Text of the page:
Text by Lynne Cooke, Briony Fer, Zoe Leonard, Suzanne Hudson.
Published by D.A.P./Museo Nacional Centro de Arte Reina Sofía
For more than six decades, James Castle (1899-1977) dedicated himself virtually full-time to the activity of making art, producing a vast and accomplished body of work, much of which he managed to preserve. Growing up in rural Idaho, Castle devised his own art materials and techniques, making ink for drawing by moistening soot from the family stove with his own saliva and using discarded paper and other materials. In the 1950s, through the efforts of family members, Castle's work came to the attention of the local art community, and it began to be exhibited in Idaho and the Pacific Northwest, often under the rubric of outsider or self-taught art. Not until the late 1990s, however, did it appear in mainstream art circuits. Castle's work poses numerous challenges for the art historian. He was born profoundly deaf and never adopted conventional means of communication and thus never commented on his art. His works are neither titled nor dated, and it is difficult to trace an evolution or establish a chronology. As a result, previous scholarship has tended to focus on Castle's biography or on specific aspects of his oeuvre. James Castle: Show and Storetakes a different approach, looking at the entire scope of the artist's production--which included drawings, constructions made from found pieces of colored card and handmade books--and emphasizing the centrality of his display and storage methods to his practice. The essays in this volume also question the notion of Castle as an artist who worked in isolation from the world at large, examining his copying and reuse of images derived from printed media, including advertising and product packaging, and perhaps even television. Illustrated with more than 200 full-color reproductions, Show and Storeexamines drawings, handmade books, cardboard and paper constructions and collages.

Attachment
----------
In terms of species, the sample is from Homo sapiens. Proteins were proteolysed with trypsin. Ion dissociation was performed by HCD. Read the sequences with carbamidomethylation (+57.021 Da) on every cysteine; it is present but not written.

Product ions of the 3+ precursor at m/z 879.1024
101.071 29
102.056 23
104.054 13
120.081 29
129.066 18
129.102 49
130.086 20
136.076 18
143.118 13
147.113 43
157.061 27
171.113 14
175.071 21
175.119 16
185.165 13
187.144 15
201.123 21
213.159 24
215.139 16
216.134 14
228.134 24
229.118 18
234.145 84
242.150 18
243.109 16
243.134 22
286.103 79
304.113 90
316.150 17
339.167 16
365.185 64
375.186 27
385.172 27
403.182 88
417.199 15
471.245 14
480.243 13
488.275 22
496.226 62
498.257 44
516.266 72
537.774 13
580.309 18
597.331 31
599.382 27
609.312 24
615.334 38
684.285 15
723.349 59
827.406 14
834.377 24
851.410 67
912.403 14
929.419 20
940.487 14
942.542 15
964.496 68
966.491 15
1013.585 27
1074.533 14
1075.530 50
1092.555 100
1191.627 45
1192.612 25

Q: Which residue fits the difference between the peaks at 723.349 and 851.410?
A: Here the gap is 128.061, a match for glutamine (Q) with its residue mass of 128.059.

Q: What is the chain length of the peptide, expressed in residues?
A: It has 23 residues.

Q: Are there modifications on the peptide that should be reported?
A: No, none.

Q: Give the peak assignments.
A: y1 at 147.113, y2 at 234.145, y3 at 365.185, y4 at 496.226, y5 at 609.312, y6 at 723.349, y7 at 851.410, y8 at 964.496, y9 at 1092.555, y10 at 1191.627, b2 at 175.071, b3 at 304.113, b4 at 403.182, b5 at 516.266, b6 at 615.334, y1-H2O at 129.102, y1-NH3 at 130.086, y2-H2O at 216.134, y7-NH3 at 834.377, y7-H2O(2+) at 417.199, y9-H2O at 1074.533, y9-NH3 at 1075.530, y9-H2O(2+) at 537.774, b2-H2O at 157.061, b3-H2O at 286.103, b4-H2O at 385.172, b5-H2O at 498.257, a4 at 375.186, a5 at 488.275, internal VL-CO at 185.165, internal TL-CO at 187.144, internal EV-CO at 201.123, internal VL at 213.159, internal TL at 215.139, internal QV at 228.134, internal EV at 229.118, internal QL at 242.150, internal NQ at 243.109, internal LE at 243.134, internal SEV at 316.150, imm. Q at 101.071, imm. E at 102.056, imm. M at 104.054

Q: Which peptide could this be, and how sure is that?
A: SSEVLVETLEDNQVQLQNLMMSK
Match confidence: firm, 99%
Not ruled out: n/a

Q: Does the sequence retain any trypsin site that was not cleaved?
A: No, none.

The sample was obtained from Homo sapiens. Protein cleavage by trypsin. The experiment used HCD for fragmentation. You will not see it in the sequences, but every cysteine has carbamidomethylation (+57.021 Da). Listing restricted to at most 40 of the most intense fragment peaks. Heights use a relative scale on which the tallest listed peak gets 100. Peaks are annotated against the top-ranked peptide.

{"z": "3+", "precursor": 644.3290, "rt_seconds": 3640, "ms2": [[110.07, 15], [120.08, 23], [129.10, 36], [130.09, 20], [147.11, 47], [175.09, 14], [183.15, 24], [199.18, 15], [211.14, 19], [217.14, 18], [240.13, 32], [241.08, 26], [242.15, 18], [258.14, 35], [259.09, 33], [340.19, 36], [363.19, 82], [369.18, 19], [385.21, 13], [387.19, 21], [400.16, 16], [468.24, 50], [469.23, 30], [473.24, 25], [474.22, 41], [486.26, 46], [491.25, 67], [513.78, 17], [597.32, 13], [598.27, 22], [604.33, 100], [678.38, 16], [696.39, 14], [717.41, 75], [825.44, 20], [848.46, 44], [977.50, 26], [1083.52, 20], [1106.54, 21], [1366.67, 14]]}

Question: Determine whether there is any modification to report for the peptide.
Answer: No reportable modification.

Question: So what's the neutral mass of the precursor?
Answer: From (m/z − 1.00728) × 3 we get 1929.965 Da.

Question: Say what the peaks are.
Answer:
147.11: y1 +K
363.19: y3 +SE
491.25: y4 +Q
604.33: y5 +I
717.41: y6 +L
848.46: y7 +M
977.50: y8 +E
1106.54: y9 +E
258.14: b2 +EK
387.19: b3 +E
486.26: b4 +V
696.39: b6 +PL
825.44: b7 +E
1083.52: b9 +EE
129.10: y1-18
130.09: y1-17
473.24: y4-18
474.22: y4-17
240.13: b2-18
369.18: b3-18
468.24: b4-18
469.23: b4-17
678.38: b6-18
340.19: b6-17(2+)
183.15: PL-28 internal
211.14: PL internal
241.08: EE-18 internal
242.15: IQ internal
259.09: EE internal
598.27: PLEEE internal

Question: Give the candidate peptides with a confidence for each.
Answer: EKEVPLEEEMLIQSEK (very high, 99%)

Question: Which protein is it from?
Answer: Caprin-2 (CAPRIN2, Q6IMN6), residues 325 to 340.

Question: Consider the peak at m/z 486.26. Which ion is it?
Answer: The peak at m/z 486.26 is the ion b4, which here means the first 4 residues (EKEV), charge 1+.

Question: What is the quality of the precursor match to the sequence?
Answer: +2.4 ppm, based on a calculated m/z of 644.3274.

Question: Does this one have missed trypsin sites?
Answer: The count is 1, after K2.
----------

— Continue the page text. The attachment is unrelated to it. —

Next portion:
Born profoundly deaf, James Castle (1899-1977) never fully learned to read or write, instead developing his own unique sign system and visual vocabulary. He won some local acclaim during his lifetime (including 1963 and 1976 exhibitions at the Boise Gallery of Art) but only achieved international recognition after his death in 1977.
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